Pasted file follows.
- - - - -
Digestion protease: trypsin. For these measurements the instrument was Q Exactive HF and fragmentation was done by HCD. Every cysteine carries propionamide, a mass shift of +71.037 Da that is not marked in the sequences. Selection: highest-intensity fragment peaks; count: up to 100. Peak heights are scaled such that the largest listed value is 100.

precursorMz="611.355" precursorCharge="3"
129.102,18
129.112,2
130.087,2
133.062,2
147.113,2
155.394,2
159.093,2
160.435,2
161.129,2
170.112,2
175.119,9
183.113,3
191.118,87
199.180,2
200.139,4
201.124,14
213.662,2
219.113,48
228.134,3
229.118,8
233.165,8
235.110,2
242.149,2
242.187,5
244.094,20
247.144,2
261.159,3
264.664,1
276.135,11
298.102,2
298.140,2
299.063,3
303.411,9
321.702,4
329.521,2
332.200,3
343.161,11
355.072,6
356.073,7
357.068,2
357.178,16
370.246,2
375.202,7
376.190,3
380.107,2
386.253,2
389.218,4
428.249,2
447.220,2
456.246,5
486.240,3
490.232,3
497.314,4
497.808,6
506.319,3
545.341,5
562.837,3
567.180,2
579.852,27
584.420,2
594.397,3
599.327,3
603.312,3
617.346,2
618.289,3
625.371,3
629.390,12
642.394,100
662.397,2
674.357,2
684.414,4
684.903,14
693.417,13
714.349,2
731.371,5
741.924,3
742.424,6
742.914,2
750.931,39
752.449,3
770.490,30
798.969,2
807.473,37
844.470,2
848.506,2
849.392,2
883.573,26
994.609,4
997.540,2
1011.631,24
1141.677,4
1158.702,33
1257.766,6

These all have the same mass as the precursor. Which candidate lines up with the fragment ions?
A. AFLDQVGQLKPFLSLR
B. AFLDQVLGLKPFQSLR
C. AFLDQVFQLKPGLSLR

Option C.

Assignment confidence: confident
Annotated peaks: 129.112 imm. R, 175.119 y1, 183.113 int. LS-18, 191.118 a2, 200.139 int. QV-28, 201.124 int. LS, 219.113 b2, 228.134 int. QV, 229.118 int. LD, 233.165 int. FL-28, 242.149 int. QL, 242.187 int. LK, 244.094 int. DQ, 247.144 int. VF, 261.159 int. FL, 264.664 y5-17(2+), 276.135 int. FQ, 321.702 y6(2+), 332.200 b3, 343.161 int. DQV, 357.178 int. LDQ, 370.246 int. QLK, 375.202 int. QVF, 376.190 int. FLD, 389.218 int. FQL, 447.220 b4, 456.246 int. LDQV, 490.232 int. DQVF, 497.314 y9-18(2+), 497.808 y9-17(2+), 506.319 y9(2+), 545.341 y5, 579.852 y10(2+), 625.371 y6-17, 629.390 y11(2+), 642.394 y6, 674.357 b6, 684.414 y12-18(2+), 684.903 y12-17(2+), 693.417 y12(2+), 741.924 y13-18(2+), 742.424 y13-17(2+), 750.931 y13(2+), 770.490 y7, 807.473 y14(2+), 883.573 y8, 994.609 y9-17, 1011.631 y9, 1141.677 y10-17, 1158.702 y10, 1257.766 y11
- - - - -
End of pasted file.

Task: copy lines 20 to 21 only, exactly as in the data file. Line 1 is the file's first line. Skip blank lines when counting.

219.113,48
228.134,3